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Nursing Homes Are Latest Target of Fight Against Antibiotic Overuse

Up to 75% of nursing home antibiotic prescriptions are incorrect

Antibiotics are among the most prescribed medicines in nursing homes, with up to 70% of residents receiving one or more courses each year for suspected illnesses including cellulitis, pneumonia, and urinary tract infections (UTIs). The Centers for Disease Control and Prevention (CDC) has found that up to 75% of these prescriptions are given either unnecessarily or the prescription is written for the wrong dose, duration, or drug entirely.

The Wall Street Journal reported that health officials and health care executives, concerned by a rise in dangerous drug-resistant infections, are turning more attention to nursing homes. They have concentrated for several years on curbing misuse of antibiotics in hospitals.

One of the biggest culprits, researchers say, is misdiagnosed UTIs. Only a quarter to a third of people in nursing homes who are diagnosed have actual symptoms, according to several studies. Most have only vague symptoms, such as confusion or bacteria in their urine that aren’t actually causing an infection, says David Nace, director of long-term care and flu programs at the University of Pittsburgh. UTIs are “the poster child of inappropriate antibiotic use,” he says.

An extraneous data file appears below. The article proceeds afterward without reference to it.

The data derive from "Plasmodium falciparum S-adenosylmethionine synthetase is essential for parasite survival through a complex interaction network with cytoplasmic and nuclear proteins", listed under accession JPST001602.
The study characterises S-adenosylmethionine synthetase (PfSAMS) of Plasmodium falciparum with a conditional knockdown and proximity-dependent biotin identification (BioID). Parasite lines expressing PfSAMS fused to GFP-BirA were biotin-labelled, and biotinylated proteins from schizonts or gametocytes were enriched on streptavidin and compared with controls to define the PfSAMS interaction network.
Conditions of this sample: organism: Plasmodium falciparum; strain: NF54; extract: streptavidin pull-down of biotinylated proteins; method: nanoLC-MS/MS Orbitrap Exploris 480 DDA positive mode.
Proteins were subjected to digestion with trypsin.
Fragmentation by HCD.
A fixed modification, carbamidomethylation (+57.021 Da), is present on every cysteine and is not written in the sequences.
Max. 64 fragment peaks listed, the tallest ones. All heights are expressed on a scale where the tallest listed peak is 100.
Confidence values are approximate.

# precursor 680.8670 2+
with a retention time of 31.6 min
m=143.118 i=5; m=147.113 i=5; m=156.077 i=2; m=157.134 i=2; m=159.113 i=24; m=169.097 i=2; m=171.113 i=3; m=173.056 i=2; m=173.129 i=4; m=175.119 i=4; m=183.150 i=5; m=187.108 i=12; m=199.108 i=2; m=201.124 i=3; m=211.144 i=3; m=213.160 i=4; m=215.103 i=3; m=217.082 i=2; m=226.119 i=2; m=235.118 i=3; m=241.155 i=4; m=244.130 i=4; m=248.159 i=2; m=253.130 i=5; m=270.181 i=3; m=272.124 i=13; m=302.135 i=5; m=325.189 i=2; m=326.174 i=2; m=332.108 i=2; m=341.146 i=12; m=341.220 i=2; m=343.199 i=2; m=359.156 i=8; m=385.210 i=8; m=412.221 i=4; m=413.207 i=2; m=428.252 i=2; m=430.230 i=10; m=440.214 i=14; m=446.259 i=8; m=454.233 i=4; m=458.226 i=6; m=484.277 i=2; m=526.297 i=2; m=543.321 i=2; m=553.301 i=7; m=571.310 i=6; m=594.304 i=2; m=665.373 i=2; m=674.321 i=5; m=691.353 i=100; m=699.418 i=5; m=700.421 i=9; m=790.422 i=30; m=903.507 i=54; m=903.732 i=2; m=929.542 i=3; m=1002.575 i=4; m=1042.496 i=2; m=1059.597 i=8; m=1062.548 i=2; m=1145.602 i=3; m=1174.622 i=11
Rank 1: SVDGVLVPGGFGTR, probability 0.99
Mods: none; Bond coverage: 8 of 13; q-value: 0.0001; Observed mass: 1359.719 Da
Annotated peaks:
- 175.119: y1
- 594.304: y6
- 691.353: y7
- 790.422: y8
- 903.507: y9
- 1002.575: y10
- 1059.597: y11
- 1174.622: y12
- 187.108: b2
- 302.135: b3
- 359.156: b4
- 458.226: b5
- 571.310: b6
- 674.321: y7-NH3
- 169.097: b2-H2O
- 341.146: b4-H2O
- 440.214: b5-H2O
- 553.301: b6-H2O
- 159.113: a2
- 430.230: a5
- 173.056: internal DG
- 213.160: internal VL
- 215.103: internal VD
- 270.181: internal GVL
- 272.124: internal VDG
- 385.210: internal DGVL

Such practices spawn the spread of drug-resistant bacteria that can be particularly harmful to the elderly and are very difficult if not impossible to treat, researchers say. They can also lead to drug interaction problems or diarrhea from Clostridium difficile — a common complication in long-term care facilities that can be deadly for people more than 65 years of age, says Ghinwa Dumyati, an infectious disease physician in the Center for Community Health at the University of Rochester Medical Center.

Curbing antibiotic overuse is a particularly tall order for nursing homes. Doctors can be reluctant to hold off on prescribing medications because patients are frail, and they sometimes have milder fevers or other symptoms that differ from those in younger adults. Many patients also suffer from dementia or other forms of cognitive impairment and can’t tell nurses or doctors what their exact symptoms are. In addition, turnover among nursing home staff members is high, and antibiotics are often prescribed by providers who haven’t seen the patients.

The government and professional groups are taking action. Calling nursing homes the “next frontier” for antibiotic resistance, the Centers for Medicare and Medicaid Services recently proposed new requirements for facilities to track and curb unnecessary use of antibiotics. In September, the CDC issued guidelines to help nursing homes implement such practices.

Source: The Wall Street Journal; October 12, 2015.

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